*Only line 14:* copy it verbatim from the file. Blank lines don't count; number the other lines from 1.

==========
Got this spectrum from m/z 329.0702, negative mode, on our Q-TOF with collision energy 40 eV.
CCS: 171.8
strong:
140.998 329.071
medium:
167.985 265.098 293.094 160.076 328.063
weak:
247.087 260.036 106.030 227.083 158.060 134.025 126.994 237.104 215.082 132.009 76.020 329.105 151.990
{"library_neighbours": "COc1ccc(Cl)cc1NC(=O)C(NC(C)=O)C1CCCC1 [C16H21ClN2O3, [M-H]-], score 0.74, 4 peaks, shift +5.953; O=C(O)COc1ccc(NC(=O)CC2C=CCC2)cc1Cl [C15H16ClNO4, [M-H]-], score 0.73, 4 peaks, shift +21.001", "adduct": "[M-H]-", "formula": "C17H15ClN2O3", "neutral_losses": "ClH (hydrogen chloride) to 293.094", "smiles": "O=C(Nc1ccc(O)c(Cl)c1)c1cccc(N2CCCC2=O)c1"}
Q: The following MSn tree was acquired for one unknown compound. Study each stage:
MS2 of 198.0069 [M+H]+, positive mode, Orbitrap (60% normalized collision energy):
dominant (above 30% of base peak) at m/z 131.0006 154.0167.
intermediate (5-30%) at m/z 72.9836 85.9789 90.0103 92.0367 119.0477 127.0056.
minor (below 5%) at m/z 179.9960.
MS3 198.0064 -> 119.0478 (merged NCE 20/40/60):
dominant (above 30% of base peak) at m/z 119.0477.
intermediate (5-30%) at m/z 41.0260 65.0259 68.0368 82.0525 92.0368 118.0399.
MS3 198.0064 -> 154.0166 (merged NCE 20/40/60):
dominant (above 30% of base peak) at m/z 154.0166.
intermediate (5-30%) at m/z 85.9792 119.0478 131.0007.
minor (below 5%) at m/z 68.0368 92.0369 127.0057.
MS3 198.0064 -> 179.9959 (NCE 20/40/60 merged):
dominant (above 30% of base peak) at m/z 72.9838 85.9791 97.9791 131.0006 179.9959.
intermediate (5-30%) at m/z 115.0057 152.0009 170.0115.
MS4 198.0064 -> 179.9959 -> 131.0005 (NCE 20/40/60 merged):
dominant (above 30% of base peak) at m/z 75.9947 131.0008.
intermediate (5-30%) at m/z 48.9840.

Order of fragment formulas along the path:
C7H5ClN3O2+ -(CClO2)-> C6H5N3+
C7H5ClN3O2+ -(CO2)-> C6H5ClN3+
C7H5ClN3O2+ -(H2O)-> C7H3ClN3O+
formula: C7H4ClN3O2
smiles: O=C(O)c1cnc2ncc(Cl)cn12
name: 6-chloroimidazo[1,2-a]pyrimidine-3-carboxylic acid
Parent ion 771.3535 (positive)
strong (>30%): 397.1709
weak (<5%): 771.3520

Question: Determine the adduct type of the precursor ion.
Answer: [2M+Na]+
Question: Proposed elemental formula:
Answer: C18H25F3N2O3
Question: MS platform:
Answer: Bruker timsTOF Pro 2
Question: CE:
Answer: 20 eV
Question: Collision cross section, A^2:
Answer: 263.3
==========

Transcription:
minor (below 5%) at m/z 179.9960.